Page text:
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CASES OF MENINGITIS WITH ISOLATION OF DIPHTHERIA BACILLUS FROM CEREBROSPINAL FLUID.

JOSEPH MORRELL, M.D.; HERMAN E. WOLF, M.D.
JAMA. 1906;XLVII(26):2138-2139. doi:10.1001/jama.1906.25210260008001c.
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Although the Bacillus diphtheriæ has been found in the most diverse lesions, its presence in the central nervous system is almost unheard of. Thus far we have been able to find only one case in the literature, that of Wilson and Head, in which the organism was positively identified. The circumstances which led to the discovery of the organism in this case, however, as well as in the one about to be reported, would speak for greater frequency, though usually unrecognized.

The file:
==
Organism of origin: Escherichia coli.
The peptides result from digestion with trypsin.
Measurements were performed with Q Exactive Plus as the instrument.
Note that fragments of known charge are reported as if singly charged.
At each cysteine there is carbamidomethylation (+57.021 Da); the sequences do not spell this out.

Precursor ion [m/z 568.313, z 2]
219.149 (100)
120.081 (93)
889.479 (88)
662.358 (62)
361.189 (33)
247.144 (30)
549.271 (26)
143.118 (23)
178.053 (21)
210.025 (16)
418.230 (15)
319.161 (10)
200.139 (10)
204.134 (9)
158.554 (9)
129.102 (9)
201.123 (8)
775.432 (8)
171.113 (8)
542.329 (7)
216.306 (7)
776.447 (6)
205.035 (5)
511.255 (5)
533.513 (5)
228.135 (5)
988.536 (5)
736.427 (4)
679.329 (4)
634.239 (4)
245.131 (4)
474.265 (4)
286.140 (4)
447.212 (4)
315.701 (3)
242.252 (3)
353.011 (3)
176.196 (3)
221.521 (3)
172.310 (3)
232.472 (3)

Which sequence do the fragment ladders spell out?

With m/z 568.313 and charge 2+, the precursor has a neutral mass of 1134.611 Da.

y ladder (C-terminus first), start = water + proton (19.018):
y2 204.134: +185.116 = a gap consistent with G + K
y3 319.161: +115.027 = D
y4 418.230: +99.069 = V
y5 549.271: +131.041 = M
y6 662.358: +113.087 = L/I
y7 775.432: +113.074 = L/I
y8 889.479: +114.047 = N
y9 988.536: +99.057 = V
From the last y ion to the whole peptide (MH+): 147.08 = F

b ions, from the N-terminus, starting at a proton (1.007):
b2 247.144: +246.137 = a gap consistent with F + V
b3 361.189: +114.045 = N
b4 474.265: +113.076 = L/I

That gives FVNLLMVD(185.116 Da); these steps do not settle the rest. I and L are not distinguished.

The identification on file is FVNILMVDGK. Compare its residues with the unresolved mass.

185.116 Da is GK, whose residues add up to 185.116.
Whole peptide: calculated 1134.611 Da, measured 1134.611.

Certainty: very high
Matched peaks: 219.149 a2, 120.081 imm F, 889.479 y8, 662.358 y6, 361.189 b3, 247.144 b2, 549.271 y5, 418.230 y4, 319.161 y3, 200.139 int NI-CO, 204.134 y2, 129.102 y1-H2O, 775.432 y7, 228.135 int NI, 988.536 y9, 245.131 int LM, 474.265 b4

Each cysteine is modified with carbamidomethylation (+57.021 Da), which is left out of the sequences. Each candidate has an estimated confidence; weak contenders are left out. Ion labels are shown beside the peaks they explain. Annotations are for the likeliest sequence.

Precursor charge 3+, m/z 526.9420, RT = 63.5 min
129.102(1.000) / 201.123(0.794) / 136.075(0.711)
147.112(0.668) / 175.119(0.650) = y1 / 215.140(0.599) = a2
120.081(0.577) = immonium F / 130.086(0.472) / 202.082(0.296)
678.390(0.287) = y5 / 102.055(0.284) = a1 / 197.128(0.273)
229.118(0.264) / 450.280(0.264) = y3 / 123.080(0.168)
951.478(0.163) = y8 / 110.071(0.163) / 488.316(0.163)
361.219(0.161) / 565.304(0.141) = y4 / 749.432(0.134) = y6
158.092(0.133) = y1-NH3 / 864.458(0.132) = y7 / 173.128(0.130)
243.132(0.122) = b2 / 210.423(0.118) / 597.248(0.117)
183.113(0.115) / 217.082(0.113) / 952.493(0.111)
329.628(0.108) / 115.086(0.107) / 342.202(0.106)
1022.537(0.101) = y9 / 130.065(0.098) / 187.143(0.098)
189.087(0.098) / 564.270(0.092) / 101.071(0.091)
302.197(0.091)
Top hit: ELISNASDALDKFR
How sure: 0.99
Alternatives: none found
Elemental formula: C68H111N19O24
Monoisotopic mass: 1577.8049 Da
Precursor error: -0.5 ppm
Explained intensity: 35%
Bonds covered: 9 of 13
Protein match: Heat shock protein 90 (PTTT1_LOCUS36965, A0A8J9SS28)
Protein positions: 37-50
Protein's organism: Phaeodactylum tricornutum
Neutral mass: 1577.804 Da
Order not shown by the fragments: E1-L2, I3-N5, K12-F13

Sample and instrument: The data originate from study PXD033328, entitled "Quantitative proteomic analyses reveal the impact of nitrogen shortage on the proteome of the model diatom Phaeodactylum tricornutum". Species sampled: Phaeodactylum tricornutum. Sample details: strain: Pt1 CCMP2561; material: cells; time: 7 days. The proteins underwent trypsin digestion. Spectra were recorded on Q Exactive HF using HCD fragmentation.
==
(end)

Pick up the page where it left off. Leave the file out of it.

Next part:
Personal History.  —W. M. C., colored, male, four and one-half months old, was admitted to the children's ward of Cook County Hospital, service of Dr. F. X. Walls, to whom we are indebted for permission to report the case. According to the mother's statement the child had been taken ill ten days before admission to the hospital with high fever, pain in the chest and a cough. Eight days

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